“I’VE NOT EXPERIENCED ANYTHING LIKE THIS IN MY LIFETIME AND DON’T THINK I WILL FOR A WHILE AGAIN.”


The bracing impact of coronavirus upon grassroots sport has been felt by every individual involved, but particularly by those who also work in the medical field.

Doctors, nurses, physicians and carers in the West Country, and the entire nation, have all been put under enormous strain in recent weeks as Covid-19 grips harder.

As a consequence of the virus, all organised sport has been brought to a halt with the conclusion of many leagues and competitions still undecided; for most, it is the greatest disruption since the outbreak of World War II.

For those individuals acting on behalf of the National Health Service all week, matchday was a chance to put work behind them. Now, however, the burden is even greater.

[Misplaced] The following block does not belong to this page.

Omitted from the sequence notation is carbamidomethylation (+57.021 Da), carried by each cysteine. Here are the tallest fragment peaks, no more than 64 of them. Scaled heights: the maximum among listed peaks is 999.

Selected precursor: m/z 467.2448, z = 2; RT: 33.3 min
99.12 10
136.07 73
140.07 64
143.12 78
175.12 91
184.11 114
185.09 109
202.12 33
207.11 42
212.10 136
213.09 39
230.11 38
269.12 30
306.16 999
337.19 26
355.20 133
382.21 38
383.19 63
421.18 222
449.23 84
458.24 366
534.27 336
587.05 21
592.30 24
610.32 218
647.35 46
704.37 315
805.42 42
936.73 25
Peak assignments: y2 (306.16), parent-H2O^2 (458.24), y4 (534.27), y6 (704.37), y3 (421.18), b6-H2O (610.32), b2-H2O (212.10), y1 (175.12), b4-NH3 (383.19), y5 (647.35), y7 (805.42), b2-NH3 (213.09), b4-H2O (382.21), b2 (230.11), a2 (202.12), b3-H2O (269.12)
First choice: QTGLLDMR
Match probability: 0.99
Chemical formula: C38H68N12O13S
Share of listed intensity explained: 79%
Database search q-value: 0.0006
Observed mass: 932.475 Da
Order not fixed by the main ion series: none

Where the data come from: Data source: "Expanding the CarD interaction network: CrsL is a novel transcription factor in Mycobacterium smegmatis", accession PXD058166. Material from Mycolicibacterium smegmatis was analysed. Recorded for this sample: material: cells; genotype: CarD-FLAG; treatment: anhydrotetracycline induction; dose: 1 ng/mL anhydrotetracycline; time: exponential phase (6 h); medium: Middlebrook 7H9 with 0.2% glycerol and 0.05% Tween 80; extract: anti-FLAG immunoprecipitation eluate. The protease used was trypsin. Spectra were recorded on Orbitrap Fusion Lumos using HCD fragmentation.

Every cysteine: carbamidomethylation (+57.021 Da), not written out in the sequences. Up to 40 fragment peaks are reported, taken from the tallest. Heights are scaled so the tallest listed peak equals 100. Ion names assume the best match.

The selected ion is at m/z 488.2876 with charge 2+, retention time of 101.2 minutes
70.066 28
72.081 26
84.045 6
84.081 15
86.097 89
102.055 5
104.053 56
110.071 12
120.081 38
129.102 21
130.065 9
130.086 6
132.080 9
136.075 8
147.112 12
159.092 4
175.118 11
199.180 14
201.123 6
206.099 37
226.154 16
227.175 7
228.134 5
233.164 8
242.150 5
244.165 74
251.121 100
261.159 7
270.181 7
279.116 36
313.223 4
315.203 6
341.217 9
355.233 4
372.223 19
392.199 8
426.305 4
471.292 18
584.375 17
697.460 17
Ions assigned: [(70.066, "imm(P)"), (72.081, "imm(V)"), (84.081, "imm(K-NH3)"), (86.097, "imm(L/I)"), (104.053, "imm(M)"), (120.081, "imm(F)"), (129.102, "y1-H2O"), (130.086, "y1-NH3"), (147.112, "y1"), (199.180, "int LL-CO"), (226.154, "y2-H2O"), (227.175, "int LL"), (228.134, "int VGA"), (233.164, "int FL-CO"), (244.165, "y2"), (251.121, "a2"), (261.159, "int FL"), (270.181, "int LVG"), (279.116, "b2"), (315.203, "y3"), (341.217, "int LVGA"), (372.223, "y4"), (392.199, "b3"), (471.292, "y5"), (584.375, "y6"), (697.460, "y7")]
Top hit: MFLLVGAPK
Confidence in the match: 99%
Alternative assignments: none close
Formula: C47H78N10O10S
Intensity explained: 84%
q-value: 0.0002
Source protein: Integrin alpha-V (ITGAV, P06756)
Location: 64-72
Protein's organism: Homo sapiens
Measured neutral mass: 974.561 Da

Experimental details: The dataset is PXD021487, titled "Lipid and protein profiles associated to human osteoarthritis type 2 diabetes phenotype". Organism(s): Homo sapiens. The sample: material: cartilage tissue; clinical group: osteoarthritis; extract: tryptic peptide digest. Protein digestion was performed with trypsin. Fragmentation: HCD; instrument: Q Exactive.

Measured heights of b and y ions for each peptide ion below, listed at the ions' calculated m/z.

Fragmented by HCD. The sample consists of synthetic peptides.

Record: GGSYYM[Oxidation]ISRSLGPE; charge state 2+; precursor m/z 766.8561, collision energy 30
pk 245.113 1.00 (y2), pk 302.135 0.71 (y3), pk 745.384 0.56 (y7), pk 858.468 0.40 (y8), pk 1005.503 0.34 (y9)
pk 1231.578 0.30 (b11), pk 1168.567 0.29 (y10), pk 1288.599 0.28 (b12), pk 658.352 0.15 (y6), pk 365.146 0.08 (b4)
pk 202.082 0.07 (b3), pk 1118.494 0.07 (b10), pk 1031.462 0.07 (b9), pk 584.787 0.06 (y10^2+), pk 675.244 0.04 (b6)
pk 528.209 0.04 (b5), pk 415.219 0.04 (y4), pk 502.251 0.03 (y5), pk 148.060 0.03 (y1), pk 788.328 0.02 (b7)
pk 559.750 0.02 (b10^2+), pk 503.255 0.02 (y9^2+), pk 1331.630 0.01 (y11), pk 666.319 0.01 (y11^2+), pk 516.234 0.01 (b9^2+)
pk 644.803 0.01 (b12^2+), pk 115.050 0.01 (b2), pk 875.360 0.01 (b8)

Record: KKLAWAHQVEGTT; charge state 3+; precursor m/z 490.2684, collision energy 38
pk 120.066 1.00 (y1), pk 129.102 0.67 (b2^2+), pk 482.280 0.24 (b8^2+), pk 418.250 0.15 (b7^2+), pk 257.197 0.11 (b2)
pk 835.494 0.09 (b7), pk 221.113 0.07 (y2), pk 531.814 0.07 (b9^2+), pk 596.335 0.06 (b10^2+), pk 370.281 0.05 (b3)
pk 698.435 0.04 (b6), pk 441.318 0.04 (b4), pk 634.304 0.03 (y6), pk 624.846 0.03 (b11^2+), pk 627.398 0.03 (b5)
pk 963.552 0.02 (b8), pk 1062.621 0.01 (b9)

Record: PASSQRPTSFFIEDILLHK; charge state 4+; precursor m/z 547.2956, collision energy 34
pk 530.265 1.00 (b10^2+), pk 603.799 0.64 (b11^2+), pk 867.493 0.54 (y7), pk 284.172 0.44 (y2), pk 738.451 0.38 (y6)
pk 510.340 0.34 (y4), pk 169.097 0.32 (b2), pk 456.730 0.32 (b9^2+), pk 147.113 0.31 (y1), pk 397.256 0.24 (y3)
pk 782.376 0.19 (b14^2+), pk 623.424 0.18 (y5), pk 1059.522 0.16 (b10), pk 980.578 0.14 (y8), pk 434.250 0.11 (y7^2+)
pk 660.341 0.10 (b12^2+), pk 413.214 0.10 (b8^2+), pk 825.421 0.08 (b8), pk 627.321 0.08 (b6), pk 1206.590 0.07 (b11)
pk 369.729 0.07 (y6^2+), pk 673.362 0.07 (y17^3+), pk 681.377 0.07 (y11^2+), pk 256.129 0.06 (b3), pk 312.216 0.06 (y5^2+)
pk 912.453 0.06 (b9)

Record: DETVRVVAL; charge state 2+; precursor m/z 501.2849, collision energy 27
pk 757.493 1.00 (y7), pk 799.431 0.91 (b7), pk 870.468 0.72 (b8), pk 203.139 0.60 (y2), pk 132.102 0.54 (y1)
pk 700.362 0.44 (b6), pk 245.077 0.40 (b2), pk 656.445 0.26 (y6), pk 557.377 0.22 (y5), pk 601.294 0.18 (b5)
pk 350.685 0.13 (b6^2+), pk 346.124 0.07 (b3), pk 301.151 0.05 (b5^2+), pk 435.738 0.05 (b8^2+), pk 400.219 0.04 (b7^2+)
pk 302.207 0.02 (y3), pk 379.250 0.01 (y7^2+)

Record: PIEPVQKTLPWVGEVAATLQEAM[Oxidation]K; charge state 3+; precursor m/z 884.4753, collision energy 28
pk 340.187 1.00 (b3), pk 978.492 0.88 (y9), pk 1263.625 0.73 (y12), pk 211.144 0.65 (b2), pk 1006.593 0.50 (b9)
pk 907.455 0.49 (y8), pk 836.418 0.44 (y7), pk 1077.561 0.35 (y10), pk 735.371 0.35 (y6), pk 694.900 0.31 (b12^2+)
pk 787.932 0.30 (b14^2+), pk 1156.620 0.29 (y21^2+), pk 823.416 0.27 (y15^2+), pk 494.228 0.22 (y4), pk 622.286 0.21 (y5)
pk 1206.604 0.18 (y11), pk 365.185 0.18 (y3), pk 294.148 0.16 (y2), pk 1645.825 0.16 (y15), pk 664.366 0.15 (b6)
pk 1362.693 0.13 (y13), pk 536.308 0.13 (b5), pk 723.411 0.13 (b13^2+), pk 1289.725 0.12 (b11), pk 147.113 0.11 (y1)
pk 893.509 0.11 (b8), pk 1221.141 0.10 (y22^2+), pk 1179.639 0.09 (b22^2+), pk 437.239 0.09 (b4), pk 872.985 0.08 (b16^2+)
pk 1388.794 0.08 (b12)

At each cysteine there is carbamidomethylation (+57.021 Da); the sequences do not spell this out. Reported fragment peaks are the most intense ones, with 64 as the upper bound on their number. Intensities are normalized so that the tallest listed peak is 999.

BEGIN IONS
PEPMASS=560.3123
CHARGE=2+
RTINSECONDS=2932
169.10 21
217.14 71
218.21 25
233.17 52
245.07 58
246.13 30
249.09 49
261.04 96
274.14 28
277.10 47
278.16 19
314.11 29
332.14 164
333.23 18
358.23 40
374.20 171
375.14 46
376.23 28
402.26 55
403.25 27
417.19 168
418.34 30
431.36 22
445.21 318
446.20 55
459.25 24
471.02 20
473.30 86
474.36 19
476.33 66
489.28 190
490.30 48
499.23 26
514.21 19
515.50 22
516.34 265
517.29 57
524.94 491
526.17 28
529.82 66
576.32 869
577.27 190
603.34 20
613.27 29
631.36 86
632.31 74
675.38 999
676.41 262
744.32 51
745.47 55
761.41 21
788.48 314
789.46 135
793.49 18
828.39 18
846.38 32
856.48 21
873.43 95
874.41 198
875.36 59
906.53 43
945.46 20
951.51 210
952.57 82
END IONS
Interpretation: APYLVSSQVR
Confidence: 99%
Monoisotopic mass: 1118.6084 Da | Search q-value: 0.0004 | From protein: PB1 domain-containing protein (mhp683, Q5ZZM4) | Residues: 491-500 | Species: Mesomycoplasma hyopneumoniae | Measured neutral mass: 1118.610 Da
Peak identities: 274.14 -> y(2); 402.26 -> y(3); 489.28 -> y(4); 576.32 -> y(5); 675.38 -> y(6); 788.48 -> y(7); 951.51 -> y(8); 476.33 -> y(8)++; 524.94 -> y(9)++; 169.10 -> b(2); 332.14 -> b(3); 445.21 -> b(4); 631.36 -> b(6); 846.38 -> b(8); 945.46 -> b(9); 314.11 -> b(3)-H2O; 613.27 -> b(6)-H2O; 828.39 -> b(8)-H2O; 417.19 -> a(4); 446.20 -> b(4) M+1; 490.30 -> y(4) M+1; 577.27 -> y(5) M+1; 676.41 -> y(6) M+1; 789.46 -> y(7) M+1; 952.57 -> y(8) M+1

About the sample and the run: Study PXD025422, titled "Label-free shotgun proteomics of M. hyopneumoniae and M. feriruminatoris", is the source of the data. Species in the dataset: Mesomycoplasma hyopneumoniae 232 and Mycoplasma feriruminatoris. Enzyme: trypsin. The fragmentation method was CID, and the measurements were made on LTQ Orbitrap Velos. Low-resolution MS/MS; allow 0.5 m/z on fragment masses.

Rob Hosking is a player, assistant manager and club first aid volunteer for St Day in Cornwall’s St Piran Football League; he also works as a paramedic for the South Western Ambulance Service.

Devon One rugby side Plymouth Argaum, meanwhile, have no less than three NHS staff in their ranks. Second-rower Chris Langley is an emergency nurse, hooker Thomas Mann is also an intensive care doctor and club secretary Stuart Quarterman is a charge nurse at nearby Derriford Hospital, where he also runs training and education for nurses.

Hosking, who previously turned out for Falmouth Town and Porthleven in the South West Peninsula League, has been involved with the emergency services since he was 18 and said: “I’ve not experienced anything like this in my lifetime and don’t think I will for a while again.”

Read the full article and what they have had to say in this weekend’s edition of the Independent. To get the latest articles when they appear, buy the print edition every Sunday or subscribe to our online edition HERE.

 

This article first appeared in the Independent. To get the latest articles when they appear, buy the print edition every Sunday or subscribe to our online edition HERE.